Grades of Ashermans Syndrome Severity

Society for Hysteroscopy, 1989:

I - Thin or filmy adhesions easily ruptured by hysteroscope sheath alone, cornual areas normal;

II - Singular firm adhesions connecting separate parts of the uterine cavity, visualization of both tubal ostia possible, cannot be ruptured by hysteroscope sheath alone;

IIa - Occluding adhesions only in the region of the internal cervical OS. Upper uterine cavity normal;

III - Multiple firm adhesions connecting separate parts of the uterine cavity, unilateral obliteration of ostial areas of the tubes;

IIIa - Extensive scarring of the uterine cavity wall with amenorrhea or hypomenorrhea;

IIIb - Combination of III and IIIa;

IV - Extensive firm adhesions with agglutination of the uterine walls. Both tubal ostial areas occluded

Valle and Sciarra's 1988 classification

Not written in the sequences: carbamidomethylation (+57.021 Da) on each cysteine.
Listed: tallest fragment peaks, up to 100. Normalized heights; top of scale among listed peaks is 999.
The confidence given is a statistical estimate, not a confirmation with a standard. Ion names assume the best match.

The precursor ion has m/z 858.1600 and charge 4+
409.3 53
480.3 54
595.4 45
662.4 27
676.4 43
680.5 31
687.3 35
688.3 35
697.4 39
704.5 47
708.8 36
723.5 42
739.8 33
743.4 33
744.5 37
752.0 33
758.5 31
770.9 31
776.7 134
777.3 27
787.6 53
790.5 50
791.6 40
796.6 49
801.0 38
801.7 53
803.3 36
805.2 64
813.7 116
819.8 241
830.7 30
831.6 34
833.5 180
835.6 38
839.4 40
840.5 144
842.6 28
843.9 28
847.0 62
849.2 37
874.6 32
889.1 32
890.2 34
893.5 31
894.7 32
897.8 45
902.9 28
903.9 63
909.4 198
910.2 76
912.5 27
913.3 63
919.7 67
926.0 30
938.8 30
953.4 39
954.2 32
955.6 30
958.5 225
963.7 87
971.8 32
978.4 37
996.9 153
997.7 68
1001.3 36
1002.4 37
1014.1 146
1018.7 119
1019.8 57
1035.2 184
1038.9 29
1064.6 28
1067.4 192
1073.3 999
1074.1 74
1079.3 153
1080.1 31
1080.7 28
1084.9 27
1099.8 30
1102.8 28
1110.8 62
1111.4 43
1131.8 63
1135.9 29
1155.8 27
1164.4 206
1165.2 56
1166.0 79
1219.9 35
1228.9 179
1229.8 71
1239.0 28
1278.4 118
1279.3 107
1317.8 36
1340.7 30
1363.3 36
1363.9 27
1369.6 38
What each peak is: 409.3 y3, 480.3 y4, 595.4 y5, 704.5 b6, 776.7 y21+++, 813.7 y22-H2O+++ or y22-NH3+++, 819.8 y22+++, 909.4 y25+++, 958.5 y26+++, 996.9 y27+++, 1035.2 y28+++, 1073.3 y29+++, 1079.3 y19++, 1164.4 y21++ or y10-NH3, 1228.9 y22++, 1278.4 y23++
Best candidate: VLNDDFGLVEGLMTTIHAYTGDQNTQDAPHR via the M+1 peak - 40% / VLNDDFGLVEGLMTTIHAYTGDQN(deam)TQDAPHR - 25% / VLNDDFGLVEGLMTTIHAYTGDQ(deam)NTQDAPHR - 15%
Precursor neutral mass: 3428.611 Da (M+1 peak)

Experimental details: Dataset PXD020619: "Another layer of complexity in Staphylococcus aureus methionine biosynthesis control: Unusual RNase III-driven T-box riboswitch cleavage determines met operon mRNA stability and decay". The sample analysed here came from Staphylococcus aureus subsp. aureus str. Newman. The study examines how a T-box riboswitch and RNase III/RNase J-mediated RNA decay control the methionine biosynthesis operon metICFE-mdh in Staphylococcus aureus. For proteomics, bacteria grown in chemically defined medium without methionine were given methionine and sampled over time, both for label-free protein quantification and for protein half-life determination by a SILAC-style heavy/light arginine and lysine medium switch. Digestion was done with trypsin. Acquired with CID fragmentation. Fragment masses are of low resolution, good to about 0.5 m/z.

Mild- Filmy adhesions composed of basal endometrium producing partial or complete uterine cavity occlusion;

Moderate - Fibromuscular adhesions that are characteristically thick, still covered by endometrium that may bleed on division, partially or totally occluding the uterine cavity;

Severe - Composed of connective tissue with no endometrial lining and likely to bleed upon division, partially or totally occluding the uterine cavity.

Donnez and Nisolle 1994 classification

I - Central adhesions

a) thin filmy adhesions (endometrial adhesions)

b) myofibrous (connective adhesions)

II - Marginal adhesions (always myofibrous or connective)

a) wedge like projection

b) obliteration of one horn

III - Uterine cavity absent on HSG

a) occlusion of the internal os (upper cavity normal)

b) extensive agglutination of uterine walls (absence of uterine cavity - true  Asherman's)

International Ashermans Association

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